tion load to 30 per cent of what it was prior to the initiation of their abatement program. The Du Pont Company has installed at Waynesboro, a series of acid recovery units achieving a 3 5 per cent net total reduction of the stream pollution load from this plant, despite a 50 per cent increase in production facilities. The National Container Corporation is presently engaged in effecting process changes and waste treatment to reduce substantially the pollution of the James River at Big Island. These and other accomplishments by Virginia industry were possible only after detailed study of each particular is problem. In this field, that bit of philosophy-"Genius merely the capacity for infinite pains" is found to be peculiarly app licable. And the accomplishments cost real money. Stream pollution abatement is not a penny poker game. One of the treatment plants mentiGmed cost $600,000 to build and $300,000 annually to operate. The actuar letter of the law is not nearly so important as the achievement of the object for which it stands. It is the duty of every citizen to be informed on this controversial issue. This is necessary to prevent the same old "choosing up sides" and to make possible the development of a sane, reasonable and logical State policy toward this problem. The streams of Virginia belong to the people of Virginia-not to any group or faction, be it selfish or altruistic. Such being true, Virginia must demand that these resources be used under that compromise, considering all the conflicting interests, which is most likely to achieve their best use for all the people. Rudd Wins Herty Award Dr. Wortley F. Rudd, '98, dean emeritus of the Medical College of Virginia's School of Pharmacy, has been awarded tlie 1948 Herty Medal for outstanding contributions to chemistry in the Southeast. Dean Rudd, former president of the Virginia Academy of Science and of the American Associa,tion of College of Pharmacy, was a founder of the Southern Association of Science and Industry, and serv~d as its first president. He retired last year after forty-one years' service on the faculty of the Medical College of Virginia. Joining the staff in 1906, as an instructor in chemistry, he rose to the rank of full professor within a few years, and in 1920 was named dean of the school of pharmacy. (See Winter, 1948, ALUMNIBULLETIN.) Last year a fellow alumnus, Dr. E. Emmet Reid, '92, was awarded the Herty Medal for 1947 for his work on organic sulfur compounds, discovery of the method of preparation of nitriles, and other achievements.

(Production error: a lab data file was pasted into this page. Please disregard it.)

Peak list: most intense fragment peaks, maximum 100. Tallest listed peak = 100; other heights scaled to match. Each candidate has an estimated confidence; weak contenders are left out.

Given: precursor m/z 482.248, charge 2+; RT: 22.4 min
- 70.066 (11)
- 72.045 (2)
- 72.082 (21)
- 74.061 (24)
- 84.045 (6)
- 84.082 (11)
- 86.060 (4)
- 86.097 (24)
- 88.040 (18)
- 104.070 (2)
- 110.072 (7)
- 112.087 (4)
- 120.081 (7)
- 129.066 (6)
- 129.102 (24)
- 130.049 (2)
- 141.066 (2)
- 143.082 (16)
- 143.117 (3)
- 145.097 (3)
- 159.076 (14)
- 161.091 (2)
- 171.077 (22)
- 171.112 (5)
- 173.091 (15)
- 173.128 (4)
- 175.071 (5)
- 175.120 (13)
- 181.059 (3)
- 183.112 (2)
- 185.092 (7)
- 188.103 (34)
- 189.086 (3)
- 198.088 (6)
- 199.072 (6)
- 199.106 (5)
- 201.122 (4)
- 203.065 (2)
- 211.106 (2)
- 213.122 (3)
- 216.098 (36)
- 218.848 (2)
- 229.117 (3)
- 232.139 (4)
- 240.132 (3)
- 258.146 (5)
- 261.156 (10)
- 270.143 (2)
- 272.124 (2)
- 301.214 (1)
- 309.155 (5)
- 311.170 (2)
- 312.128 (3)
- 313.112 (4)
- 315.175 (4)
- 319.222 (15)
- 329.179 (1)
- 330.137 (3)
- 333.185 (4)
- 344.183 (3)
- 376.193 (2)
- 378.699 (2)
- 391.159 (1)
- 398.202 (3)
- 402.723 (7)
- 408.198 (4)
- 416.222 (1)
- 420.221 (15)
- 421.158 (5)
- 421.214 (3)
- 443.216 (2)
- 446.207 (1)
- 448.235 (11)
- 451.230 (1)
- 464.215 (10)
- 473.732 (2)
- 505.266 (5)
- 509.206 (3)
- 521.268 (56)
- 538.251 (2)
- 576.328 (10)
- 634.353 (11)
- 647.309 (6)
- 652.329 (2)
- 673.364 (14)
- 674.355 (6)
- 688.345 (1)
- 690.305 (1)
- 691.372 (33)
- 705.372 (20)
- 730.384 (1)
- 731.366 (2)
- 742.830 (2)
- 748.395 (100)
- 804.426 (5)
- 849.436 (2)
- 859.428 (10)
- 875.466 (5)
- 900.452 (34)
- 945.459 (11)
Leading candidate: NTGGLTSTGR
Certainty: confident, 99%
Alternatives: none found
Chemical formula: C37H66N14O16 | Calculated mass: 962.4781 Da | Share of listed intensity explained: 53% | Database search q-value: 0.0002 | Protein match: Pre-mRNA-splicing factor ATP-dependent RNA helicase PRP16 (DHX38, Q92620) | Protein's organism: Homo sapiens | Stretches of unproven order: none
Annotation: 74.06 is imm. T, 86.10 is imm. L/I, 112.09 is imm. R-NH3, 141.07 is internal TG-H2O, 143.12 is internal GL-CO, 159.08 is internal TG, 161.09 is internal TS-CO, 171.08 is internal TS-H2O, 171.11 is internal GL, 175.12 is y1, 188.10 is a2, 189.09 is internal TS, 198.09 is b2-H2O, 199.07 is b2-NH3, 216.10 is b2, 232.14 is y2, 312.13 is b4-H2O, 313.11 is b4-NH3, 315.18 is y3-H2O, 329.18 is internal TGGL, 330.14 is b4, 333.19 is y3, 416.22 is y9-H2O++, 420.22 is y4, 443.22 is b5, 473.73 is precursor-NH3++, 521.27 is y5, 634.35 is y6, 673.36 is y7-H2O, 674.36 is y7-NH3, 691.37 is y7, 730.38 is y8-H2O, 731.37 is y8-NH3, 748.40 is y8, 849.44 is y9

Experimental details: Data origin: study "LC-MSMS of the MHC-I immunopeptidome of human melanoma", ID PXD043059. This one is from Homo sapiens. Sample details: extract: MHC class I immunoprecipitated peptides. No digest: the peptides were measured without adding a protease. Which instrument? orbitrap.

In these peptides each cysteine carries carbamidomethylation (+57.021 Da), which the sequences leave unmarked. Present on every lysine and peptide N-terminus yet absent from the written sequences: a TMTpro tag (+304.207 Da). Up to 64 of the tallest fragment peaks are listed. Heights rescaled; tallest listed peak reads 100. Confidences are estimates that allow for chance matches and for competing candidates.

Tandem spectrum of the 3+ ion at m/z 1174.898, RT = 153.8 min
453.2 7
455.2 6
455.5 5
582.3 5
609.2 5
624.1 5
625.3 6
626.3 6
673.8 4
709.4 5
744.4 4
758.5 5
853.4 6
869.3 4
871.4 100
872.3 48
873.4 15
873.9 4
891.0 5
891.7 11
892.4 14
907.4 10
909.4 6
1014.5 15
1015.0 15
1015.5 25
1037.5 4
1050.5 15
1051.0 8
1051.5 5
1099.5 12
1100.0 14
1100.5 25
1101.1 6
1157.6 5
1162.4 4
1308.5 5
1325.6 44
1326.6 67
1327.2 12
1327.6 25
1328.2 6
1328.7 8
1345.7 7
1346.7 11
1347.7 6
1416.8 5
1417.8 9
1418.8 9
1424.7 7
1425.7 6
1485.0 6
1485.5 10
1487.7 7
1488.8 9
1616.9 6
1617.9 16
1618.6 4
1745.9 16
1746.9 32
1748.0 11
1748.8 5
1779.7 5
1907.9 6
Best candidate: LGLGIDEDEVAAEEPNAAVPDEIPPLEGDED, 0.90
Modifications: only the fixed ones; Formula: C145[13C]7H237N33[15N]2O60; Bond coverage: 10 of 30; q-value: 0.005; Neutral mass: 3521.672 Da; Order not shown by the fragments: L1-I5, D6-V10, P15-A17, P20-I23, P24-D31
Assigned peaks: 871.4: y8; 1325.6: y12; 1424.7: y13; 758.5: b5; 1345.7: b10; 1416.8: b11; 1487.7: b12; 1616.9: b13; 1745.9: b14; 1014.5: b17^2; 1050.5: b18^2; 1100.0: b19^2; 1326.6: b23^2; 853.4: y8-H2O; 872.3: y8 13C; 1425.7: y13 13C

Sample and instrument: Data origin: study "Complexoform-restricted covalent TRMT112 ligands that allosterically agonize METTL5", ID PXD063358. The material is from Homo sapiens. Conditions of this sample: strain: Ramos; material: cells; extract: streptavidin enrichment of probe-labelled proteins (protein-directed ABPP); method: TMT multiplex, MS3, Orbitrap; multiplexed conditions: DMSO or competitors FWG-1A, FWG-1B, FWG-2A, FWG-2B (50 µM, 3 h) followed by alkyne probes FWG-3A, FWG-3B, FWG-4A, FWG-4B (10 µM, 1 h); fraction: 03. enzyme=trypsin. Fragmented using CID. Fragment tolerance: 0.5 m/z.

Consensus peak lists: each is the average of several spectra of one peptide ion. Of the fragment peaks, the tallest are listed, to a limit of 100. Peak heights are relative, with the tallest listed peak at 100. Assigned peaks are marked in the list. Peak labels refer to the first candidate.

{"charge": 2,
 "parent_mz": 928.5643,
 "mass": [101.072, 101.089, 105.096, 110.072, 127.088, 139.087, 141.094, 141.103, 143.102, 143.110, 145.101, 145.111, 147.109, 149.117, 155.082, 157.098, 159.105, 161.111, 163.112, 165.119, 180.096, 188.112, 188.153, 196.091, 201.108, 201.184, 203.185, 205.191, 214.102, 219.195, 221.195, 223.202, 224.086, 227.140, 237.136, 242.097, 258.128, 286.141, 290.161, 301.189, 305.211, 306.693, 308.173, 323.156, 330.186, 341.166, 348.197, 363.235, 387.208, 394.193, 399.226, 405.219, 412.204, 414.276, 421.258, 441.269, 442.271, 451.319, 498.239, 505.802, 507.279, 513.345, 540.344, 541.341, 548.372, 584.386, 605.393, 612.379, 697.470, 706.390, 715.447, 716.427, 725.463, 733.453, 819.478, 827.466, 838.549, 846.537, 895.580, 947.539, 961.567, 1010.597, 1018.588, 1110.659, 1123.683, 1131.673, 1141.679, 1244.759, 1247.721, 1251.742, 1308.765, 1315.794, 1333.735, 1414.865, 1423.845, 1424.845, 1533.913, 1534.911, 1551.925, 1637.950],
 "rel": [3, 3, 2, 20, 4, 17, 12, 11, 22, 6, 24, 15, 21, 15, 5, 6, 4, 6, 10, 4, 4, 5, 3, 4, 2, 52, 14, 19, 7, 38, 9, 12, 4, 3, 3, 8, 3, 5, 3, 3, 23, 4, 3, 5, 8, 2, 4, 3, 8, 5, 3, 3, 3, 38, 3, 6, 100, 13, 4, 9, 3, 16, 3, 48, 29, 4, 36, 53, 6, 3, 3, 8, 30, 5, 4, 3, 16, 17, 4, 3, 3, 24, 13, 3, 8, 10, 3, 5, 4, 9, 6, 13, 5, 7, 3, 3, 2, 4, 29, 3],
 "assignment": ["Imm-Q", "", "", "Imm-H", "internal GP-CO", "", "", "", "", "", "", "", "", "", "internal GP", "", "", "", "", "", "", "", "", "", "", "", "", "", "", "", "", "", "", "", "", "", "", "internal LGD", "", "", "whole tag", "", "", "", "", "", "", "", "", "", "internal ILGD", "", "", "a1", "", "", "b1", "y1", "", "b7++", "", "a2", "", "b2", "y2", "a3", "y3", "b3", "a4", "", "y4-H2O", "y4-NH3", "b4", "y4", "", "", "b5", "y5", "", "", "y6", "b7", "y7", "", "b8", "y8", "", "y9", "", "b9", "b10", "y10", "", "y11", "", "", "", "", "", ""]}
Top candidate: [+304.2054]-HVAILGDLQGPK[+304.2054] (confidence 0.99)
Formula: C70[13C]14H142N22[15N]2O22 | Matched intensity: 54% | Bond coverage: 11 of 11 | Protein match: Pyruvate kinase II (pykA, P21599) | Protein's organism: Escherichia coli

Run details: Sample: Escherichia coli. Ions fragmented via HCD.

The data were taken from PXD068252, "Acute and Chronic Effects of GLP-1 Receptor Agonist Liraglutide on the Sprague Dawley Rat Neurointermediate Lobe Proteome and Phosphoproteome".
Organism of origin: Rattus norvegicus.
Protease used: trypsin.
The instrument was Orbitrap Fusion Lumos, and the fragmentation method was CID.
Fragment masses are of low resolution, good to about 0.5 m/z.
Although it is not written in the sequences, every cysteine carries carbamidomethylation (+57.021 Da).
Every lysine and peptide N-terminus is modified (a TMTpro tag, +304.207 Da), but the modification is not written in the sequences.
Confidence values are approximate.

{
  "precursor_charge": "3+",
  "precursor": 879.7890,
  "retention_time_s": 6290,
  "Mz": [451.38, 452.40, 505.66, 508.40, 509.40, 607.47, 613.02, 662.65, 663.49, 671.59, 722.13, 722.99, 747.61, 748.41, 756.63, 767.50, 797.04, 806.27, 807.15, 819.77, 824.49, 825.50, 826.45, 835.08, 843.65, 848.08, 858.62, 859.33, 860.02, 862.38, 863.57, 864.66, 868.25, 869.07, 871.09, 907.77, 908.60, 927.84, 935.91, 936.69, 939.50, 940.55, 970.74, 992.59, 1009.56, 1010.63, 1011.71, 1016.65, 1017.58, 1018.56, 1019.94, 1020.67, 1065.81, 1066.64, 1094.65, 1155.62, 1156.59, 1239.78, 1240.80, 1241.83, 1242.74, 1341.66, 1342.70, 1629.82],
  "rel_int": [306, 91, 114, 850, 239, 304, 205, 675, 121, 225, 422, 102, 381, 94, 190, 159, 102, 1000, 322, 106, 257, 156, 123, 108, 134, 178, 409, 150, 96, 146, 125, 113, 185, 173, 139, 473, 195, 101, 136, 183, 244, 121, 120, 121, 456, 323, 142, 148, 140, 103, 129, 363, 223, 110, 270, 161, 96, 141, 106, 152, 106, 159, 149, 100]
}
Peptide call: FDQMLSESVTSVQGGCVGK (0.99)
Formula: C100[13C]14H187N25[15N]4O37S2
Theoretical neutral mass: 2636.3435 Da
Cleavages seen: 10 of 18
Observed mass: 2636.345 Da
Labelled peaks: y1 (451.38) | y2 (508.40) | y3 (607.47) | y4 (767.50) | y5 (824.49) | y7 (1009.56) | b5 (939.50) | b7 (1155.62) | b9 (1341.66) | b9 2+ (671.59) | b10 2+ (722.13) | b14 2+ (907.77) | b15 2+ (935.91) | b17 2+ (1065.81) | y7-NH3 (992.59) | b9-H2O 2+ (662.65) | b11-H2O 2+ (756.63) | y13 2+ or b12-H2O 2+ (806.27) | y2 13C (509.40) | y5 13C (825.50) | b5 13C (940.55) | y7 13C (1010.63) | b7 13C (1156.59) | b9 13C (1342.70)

University Gets Mace When Dr. Ralph C. Mc Danel, '16, marched at the head of the academic procession which filed into Cannon Memorial Chapel for the annual Honors Convocation April 8, he cleared the way with a three-foot silver mace, symbolic of academic authority. The mace was a common weapon of war during the Middle Ages. Bishops, who by canonical law were forbidden to carry swords, got around the provision by arming themselves with a mace whenever they led troops into battle. From the field of battle, to legislative halls, and finally, to academic halls, the mace carried with it the symbolism of authority.